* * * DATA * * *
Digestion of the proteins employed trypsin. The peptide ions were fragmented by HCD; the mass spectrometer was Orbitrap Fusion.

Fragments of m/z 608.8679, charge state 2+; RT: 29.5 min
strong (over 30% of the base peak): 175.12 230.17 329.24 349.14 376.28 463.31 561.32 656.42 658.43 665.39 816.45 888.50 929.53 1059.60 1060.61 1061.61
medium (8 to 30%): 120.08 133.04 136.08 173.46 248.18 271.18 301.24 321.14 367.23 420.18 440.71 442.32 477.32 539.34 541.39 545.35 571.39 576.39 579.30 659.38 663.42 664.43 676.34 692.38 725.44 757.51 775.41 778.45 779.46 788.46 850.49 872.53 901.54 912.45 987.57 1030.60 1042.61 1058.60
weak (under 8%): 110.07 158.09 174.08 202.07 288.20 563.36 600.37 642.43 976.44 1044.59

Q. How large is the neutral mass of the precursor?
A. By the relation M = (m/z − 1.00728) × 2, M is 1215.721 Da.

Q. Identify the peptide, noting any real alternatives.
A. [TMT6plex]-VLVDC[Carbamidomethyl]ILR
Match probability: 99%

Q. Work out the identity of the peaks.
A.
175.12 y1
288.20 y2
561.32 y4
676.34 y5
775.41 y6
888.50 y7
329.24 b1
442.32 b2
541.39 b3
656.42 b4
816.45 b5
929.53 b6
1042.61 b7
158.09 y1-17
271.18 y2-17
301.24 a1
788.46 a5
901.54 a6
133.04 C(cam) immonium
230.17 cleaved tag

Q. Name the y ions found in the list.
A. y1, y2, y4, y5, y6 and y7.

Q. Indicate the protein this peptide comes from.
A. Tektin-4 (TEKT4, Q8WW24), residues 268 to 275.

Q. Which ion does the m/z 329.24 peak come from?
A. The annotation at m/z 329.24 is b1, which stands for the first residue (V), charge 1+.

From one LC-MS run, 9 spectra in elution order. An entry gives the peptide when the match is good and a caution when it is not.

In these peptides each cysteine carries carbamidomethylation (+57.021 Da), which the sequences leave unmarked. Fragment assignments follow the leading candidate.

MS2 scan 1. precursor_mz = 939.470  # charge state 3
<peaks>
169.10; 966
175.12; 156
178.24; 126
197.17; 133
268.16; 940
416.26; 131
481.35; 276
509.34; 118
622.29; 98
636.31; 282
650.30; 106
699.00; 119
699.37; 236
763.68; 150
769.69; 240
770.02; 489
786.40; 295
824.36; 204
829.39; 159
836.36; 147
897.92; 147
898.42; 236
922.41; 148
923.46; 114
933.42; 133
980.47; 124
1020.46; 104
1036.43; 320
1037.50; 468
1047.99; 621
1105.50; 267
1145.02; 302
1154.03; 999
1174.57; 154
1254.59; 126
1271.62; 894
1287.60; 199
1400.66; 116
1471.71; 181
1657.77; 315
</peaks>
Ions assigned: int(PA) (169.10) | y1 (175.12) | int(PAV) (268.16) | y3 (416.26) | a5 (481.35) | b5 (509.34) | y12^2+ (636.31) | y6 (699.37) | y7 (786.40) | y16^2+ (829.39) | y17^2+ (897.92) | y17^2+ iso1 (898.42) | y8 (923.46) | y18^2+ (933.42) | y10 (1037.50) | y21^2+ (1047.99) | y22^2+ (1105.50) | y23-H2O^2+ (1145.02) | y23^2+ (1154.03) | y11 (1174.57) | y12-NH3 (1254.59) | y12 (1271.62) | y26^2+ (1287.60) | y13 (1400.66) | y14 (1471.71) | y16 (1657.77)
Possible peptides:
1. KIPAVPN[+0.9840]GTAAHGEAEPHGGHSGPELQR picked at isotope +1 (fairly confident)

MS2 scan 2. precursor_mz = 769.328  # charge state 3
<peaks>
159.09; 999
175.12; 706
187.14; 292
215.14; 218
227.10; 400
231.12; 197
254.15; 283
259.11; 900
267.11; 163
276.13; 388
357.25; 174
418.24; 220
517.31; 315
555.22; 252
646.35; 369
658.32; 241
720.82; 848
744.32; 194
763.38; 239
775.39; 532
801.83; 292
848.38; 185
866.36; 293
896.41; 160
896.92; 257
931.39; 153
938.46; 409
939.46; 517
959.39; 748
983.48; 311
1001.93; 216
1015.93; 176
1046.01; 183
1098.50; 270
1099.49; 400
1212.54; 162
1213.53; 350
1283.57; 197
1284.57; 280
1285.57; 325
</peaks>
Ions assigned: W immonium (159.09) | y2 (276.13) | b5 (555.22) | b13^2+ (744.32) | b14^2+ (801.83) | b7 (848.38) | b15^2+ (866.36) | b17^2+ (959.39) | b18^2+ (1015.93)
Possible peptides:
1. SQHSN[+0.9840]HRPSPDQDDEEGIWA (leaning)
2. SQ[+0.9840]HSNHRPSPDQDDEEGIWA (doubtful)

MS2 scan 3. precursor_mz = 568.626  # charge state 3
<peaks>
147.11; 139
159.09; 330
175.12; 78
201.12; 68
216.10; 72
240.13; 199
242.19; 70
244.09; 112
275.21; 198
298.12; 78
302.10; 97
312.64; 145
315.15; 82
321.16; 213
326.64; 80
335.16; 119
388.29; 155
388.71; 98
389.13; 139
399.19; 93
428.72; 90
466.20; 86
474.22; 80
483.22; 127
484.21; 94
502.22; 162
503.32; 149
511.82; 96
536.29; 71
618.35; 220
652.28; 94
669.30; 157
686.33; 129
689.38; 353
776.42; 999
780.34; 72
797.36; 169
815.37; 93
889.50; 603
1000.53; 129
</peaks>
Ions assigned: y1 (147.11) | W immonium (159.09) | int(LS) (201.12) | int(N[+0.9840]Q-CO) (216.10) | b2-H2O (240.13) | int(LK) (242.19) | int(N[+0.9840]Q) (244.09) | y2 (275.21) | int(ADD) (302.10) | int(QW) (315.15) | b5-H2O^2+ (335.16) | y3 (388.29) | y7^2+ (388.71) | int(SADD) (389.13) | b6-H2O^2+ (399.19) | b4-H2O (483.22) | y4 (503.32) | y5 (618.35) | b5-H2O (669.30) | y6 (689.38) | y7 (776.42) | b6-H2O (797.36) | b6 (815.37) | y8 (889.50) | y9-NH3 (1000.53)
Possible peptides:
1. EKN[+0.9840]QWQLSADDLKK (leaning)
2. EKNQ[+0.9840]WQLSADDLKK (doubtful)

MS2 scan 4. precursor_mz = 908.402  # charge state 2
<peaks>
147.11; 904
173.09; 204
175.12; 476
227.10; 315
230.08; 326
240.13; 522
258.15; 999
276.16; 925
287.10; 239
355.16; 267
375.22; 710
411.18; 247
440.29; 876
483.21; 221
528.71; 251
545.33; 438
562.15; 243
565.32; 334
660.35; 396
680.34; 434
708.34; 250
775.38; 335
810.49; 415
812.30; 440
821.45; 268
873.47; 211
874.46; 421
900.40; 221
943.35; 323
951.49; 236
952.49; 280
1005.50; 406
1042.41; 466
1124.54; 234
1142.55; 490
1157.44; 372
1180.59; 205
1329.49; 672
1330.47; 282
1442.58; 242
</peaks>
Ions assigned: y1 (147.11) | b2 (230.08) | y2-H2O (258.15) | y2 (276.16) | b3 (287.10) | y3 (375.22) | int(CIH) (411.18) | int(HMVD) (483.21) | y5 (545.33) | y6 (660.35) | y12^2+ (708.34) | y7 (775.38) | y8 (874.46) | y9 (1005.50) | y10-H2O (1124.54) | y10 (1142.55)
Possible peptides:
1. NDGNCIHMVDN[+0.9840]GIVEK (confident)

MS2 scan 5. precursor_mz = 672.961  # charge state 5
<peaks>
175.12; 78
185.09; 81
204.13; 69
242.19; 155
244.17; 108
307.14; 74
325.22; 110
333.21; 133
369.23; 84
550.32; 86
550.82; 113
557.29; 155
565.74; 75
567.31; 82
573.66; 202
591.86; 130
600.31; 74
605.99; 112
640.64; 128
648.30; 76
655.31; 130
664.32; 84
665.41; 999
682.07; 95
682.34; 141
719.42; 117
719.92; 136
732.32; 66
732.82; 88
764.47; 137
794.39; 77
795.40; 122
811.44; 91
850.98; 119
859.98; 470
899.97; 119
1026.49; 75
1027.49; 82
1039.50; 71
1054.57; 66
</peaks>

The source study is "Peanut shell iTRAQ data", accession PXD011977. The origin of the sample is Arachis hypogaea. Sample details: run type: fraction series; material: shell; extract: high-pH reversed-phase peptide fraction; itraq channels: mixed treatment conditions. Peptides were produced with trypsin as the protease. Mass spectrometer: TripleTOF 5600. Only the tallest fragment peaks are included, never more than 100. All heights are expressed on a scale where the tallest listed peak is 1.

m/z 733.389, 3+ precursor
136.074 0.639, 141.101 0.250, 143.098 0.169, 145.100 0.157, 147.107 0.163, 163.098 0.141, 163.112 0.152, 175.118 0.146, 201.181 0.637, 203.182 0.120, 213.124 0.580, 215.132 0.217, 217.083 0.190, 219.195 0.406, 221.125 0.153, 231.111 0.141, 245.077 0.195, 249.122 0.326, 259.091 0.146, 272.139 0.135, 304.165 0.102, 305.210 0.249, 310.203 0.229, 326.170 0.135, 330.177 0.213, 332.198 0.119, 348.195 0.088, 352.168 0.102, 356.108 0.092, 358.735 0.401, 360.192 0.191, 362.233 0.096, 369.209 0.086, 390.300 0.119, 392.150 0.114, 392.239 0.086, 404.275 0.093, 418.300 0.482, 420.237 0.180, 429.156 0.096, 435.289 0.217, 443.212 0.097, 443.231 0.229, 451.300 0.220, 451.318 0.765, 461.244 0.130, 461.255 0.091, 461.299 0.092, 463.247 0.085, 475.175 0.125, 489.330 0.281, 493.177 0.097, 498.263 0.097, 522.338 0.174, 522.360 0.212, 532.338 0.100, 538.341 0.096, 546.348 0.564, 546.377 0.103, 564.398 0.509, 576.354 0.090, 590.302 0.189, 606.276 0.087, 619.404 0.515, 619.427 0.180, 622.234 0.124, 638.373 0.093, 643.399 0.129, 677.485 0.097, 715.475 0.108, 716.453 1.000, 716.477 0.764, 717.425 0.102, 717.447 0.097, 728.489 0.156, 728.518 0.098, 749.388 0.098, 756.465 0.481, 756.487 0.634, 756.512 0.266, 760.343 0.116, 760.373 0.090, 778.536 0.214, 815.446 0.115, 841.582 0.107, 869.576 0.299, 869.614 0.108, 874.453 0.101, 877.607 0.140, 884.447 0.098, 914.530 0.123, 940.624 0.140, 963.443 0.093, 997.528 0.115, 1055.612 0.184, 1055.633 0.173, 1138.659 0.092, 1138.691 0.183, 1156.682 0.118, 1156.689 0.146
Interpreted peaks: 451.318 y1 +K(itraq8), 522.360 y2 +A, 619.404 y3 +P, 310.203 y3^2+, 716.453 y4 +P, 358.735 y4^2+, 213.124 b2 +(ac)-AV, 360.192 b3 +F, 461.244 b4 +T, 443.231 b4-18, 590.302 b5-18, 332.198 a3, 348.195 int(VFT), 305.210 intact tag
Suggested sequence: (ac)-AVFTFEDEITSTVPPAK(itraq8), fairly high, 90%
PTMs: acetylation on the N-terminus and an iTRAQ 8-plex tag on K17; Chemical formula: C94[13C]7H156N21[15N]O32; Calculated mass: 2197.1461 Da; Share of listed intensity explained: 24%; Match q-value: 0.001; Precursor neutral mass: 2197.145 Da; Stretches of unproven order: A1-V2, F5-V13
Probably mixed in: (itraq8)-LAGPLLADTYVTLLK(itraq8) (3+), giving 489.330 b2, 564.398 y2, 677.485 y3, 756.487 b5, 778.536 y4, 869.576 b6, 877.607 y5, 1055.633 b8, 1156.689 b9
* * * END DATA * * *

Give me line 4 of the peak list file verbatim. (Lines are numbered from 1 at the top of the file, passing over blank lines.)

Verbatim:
medium (8 to 30%): 120.08 133.04 136.08 173.46 248.18 271.18 301.24 321.14 367.23 420.18 440.71 442.32 477.32 539.34 541.39 545.35 571.39 576.39 579.30 659.38 663.42 664.43 676.34 692.38 725.44 757.51 775.41 778.45 779.46 788.46 850.49 872.53 901.54 912.45 987.57 1030.60 1042.61 1058.60